Today, the word controversial has become an insipid and shopworn part of the vocabulary of press-release writers, intended to pique the interest of jaded readers but doomed like all the other cliches and hyperbole in such documents to provoke the opposite reaction. Part of the problem is that in such usage of the term, the work in question is understood to be controversial in the eyes of someone else. When a work is described approvingly as controversial it really means that ignorant philistines or prudes — often straw-men conjured up for the occasion — disapprove of it but that you and I know better.
That is why the recent argument about Hermann Nitsch’s work was a genuine case of controversy, because the work really did affront beliefs and values held by a significant number of people, even including members of the professional art world. In such a case it was worth considering the value of Nitsch’s work and its aesthetic claims.
Historically, artistic controversies were part of the unsettled cultural environment of modernism, which we can now see from a distance as part of much broader growing pains of the modern world, related to cultural and social changes that helped bring about the catastrophe of the Great War and its sequel in World War II.
Art controversies are conventionally seen from the perspective of modernism, in which, as already suggested, they are taken as examples of aesthetic avant-gardism challenging the obtuse conservatism of the academy, or of the established social order more generally. Underlying this perspective is the fallacy of progress in art, extrapolated from the progressive model of science and technology established from the industrial revolution onwards.
In that way of thinking, it was easy to see impressionism as a scientific way of looking at the world, although Monet does not represent an improvement on the realist or romantic painters any more than the post-impressionists such as Cezanne represent an improvement on Monet. What impressionism really represents is a change of orientation, of aesthetic priorities, an interest in the intimate and optical experience of the world, akin to the close analysis of subjectivity by contemporary writers.
The other thing that is misunderstood about controversies, especially in the progressivist modernist perspective, is that those who objected to the new at various points cannot always be dismissed as simply wrong.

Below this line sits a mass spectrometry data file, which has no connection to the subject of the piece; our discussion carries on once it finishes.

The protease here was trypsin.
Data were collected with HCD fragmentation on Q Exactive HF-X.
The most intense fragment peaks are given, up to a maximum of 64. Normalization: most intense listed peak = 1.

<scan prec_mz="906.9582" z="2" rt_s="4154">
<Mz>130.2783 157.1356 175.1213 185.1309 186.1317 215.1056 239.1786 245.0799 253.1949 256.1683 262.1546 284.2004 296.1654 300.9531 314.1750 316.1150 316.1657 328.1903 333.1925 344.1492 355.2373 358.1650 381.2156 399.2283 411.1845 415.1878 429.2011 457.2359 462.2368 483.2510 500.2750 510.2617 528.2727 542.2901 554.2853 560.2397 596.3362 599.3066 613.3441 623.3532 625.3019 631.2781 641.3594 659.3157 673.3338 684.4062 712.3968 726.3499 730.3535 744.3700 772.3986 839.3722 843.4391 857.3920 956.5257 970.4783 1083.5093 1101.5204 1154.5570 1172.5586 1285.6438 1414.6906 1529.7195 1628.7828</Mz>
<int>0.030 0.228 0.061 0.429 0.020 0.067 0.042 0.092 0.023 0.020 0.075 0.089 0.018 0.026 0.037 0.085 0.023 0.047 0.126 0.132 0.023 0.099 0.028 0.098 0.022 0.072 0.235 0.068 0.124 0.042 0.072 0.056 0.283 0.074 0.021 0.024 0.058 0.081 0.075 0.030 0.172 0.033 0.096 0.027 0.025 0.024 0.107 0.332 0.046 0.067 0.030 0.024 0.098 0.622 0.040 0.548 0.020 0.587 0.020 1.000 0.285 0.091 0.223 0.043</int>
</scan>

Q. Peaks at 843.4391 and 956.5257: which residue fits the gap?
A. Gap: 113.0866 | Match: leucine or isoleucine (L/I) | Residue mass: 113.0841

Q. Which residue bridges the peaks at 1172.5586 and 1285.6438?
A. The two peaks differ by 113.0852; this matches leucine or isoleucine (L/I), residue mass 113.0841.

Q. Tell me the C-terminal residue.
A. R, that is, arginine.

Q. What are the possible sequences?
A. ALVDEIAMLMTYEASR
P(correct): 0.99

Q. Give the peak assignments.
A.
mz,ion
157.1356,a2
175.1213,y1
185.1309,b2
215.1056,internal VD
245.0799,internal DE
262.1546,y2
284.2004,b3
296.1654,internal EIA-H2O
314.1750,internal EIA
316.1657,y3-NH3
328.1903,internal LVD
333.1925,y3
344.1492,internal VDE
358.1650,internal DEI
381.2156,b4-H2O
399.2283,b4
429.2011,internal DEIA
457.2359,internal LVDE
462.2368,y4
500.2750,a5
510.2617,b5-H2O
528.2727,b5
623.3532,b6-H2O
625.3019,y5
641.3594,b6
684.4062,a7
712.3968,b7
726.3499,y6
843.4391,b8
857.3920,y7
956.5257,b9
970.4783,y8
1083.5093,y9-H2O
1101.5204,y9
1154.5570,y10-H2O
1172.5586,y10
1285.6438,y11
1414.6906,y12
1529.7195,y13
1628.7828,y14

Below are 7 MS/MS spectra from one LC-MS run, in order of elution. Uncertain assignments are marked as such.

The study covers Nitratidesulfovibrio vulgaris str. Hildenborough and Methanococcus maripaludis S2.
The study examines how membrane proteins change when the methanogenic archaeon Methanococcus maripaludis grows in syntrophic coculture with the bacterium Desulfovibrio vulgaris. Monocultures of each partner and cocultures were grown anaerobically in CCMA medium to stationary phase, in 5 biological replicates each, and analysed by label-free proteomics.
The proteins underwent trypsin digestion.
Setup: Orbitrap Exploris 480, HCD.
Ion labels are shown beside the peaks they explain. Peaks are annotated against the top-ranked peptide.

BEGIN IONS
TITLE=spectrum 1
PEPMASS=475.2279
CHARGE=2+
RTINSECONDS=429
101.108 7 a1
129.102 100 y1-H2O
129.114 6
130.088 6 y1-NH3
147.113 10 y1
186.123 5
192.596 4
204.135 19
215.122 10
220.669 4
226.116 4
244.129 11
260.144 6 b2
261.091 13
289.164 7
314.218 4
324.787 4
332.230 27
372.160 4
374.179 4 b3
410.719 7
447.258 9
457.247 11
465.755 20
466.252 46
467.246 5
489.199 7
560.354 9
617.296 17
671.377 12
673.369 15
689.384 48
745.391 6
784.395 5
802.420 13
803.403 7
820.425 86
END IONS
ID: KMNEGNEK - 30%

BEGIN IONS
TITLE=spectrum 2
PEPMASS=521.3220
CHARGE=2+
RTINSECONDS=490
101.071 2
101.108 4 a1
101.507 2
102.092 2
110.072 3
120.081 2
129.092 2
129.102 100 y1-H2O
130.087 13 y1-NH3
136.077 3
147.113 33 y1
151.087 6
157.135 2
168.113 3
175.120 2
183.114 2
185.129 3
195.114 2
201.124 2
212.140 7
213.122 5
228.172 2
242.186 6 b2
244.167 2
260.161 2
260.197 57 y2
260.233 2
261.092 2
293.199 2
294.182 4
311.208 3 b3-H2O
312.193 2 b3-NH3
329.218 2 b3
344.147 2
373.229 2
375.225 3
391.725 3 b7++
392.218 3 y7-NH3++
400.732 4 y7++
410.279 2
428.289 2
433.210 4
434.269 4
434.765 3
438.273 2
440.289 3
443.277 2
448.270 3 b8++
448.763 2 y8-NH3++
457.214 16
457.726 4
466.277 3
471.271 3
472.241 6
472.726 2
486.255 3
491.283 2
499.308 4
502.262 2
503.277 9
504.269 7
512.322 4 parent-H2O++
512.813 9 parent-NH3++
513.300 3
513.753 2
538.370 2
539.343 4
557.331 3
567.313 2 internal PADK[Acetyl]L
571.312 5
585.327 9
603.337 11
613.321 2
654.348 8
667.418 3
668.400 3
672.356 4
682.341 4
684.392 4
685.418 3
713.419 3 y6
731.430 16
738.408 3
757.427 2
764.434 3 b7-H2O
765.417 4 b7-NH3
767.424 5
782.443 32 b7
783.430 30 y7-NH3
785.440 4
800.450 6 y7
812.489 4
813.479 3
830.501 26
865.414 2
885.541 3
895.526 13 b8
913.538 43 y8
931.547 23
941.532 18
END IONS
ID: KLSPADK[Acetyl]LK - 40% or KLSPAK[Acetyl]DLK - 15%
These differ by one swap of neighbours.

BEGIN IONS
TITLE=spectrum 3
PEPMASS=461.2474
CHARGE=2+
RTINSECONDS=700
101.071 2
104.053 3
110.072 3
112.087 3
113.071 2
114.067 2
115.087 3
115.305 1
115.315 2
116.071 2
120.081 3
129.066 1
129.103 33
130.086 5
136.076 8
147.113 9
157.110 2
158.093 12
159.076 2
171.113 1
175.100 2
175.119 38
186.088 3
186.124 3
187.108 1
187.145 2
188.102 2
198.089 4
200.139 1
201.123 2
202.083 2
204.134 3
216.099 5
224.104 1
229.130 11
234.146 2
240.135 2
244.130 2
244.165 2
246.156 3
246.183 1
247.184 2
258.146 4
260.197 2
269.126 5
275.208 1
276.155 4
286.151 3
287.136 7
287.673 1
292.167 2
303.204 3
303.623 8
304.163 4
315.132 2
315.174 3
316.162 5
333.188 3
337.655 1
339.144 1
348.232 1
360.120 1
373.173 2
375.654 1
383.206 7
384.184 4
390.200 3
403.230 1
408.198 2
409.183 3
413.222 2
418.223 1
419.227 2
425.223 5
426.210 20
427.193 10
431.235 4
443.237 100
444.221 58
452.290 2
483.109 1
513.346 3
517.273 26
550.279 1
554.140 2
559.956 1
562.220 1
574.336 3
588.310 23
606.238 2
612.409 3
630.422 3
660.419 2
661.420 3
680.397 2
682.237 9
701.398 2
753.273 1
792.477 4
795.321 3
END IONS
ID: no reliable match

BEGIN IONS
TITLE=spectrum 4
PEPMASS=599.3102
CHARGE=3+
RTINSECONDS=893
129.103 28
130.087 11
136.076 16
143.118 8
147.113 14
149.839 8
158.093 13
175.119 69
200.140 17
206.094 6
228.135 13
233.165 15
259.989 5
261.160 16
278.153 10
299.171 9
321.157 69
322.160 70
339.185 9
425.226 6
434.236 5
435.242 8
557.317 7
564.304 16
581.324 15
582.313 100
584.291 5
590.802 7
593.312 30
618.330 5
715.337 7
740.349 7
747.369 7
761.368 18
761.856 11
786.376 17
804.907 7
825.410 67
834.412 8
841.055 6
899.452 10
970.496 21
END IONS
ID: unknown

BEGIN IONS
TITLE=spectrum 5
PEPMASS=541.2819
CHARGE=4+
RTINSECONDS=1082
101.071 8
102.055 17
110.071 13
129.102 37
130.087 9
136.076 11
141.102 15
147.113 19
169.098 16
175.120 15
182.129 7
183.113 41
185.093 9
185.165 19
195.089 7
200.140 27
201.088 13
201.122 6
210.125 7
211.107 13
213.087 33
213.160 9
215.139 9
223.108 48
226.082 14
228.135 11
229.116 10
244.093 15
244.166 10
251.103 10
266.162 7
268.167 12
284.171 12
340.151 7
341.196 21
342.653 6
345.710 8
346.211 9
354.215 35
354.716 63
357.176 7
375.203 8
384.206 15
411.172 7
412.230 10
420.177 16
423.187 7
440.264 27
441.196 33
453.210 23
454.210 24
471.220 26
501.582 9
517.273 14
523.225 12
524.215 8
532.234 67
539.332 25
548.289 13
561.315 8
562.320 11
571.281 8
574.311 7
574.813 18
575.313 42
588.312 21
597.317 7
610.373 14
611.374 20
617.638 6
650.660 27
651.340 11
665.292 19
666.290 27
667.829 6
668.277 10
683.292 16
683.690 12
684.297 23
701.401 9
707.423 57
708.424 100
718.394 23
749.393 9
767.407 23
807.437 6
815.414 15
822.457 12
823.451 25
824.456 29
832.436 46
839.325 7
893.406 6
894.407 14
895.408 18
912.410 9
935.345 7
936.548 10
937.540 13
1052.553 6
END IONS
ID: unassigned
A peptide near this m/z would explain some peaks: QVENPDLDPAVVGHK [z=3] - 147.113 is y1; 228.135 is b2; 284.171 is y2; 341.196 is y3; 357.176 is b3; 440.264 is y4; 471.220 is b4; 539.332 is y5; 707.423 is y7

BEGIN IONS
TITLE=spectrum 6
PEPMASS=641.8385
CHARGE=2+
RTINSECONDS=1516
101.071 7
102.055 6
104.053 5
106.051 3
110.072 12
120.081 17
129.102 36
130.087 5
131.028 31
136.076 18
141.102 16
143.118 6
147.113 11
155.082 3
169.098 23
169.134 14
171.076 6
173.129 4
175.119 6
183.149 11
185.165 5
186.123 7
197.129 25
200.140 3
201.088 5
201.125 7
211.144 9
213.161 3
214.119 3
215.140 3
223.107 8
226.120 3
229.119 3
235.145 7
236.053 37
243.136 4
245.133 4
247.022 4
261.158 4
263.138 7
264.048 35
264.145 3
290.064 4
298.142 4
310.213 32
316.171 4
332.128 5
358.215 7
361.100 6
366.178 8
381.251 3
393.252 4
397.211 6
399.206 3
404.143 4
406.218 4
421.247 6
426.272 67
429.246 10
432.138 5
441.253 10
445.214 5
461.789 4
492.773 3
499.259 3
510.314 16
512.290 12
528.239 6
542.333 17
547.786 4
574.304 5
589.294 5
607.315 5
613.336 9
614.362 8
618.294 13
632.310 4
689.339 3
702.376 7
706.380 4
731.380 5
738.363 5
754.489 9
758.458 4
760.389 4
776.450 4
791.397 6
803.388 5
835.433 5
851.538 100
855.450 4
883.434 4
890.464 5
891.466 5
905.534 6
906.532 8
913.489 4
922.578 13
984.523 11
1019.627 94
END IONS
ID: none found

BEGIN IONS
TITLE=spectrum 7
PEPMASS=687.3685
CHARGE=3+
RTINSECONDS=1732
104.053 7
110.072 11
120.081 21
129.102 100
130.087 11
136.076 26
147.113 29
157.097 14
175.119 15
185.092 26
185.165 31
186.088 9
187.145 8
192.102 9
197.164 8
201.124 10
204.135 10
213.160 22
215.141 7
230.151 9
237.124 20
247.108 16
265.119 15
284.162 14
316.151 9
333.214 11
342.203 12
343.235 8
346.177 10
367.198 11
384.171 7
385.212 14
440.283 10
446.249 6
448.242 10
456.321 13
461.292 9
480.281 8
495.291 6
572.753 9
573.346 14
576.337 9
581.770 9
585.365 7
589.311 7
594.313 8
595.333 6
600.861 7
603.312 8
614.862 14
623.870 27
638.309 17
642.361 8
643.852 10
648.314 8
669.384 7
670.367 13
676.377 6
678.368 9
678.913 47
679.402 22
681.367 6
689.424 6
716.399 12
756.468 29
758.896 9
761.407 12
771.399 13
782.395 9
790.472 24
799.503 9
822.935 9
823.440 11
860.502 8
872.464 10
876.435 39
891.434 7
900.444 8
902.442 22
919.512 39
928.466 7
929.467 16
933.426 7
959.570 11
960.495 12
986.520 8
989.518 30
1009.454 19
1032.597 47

Thus the notoriously reactionary Jean-Leon Gerome failed to prevent the Manet retrospective at the Ecole des Beaux-Arts in 1884 and, as late as 1900, at the Exposition Universelle in Paris, stopped the president of the republic from entering the hall of the impressionists, calling them le deshonneur de l’art francais — the disgrace of French art.
Gerome’s own art, although striking in its way and the subject of a recent renewal of interest — with an important exhibition at the Getty Museum in 2010 — also could be criticised on moral and aesthetic grounds. Yet at least he took painting seriously and believed, as did many of his contemporaries, that the state of art was symptomatic of the state of the culture, if not of the soul of the nation more generally.
No one really believes that today, when contemporary art is treated by corporate sponsors as a content-neutral signifier of innovation, and when prominent art spaces alternate supposedly cutting-edge events with fashion shows, dinners, farmers markets and other activities that effectively reduce art to the same status as the other luxury consumable goods and services that make up a certain lifestyle.
Things were different in Sydney in 1943-44, when William Dobell became, very much against his will, the champion of modernism in a genuine controversy that ended in an extraordinary court case. Even in the middle of the war and in a country not known for taking art particularly seriously, there seemed no doubt that important principles were at stake.
Dobell had won the Archibald Prize — not previously associated with the idea of controversy — with a portrait of his friend and fellow portrait painter, Joshua Smith. The picture was a striking image of an unusual-looking man and Discovering Dobell TarraWarra Museum of Art. Tarrawarra, Victoria. Until August 13 two of the unsuccessful entrants in the exhibition protested against the award on the grounds that it was a caricature and not a true portrait. In the ensuing court case, the plaintiffs and the defendants were represented by two of the most prominent barristers of the day — Garfield Barwick and Frank Kitto respectively. Almost everyone in the country who could be considered an authority on art was called to testify on one side or the other.
The case, however, was extremely distressing to Dobell and even more so to Smith, who had to endure discussions about whether the artist had exaggerated or merely faithfully reproduced his odd physiognomy. In the end, the judge held that the work was a true portrait and that it was therefore eligible for the award.
But neither artist recovered from the controversy: Smith, who had been made to feel like a freak of nature, was haunted by it to the end of his life.
The reality of the artist behind this notorious and even tragic episode is displayed in a new exhibition at TarraWarra, which brings together works originally acquired by the Besen family — whose gift forms the basis of the TarraWarra Museum — with many other items from private and public collections.
What is particularly appealing about this exhibition is the great number of preparatory drawings and studies that are shown with the portraits and other paintings and that help us to understand the stages of the artist’s thinking and the way he has solved problems of composition and expression.
These drawings have been carefully selected by the exhibition’s curator, Christopher Heath-